Before making a quantitative analysis of the Fourier series of the classical waveforms, we pause to make two useful observations about symmetries in waveforms and the corresponding symmetries in the Fourier series. First, a Fourier series might consist only of even or odd-numbered harmonics; this is reflected in symmetries comparing a waveform to its displacement by half a cycle. Second, the Fourier series may contain only real-valued or pure imaginary-valued coefficients (corresponding to the cosine or sine functions). This is reflected in symmetries comparing the waveform to its reversal in time.
In this section we will assume that our waveform has an integer period , and
furthermore, for simplicity, that is even (if it isn't we can just
up-sample by a factor of two). We know from Chapter 9 that any (real or
complex valued) waveform can be written as a Fourier series (whose
coefficients we'll denote by ):
To analyze the first symmetry we delay the signal by a half-cycle. Since
Furthermore, if happens to be equal to itself shifted a half cycle, that is, if , then (looking at the definitions of and ) we get and . This implies that, in this case, has only even numbered harmonics. Indeed, this should be no surprise, since in this case would have to repeat every samples, so its fundamental frequency is twice as high as normal for period .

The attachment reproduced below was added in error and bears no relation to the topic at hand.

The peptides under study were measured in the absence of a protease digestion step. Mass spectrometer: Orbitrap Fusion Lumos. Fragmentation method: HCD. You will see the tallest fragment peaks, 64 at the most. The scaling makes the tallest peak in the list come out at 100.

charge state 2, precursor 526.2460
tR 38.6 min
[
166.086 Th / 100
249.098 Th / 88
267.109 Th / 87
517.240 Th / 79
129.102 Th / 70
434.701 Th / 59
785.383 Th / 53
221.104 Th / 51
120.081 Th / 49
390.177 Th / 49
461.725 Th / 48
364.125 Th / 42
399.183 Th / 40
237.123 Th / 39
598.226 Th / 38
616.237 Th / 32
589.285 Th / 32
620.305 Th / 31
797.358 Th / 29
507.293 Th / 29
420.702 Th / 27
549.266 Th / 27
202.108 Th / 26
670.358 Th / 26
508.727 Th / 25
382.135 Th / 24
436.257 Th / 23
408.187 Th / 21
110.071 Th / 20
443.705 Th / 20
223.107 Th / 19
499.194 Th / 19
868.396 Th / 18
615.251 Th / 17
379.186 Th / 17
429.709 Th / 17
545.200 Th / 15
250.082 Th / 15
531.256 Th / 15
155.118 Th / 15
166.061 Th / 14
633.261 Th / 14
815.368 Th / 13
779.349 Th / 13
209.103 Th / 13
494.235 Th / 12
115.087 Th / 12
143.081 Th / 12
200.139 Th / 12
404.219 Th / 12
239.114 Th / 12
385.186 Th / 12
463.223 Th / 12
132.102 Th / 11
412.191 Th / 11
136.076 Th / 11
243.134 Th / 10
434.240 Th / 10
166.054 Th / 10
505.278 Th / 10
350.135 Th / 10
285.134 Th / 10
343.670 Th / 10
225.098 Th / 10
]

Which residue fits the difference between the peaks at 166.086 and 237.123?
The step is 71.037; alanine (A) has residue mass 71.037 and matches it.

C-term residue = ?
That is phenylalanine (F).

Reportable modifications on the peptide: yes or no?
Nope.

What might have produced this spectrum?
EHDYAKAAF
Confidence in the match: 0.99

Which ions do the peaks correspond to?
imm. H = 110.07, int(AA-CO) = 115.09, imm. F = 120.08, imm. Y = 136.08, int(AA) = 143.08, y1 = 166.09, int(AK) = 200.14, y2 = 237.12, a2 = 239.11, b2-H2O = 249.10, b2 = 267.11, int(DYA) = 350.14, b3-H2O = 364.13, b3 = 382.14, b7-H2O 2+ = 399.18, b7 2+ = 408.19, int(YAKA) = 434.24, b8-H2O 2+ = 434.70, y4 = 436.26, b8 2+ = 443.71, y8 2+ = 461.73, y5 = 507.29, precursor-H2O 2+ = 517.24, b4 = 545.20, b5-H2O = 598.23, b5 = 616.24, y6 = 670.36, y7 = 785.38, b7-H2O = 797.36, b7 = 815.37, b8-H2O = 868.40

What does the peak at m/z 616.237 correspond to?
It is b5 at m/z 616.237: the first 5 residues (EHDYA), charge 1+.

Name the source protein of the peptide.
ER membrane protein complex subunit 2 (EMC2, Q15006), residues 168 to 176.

In the same way, if ], then can have only odd-numbered harmonics. This allows us easily to split any desired waveform into its even- and odd-numbered harmonics. (This is equivalent to using a comb filter to extract even or odd harmonics; see Chapter 7.)
To derive the second symmetry relation we compare with its time
reversal, (or, equivalently, since repeats every samples, with
). The Fourier series becomes:
So if satisfies the Fourier series consists of cosine terms only; if it consists of sine terms only; and as before we can decompose any (that repeats every samples) as a sum of the two.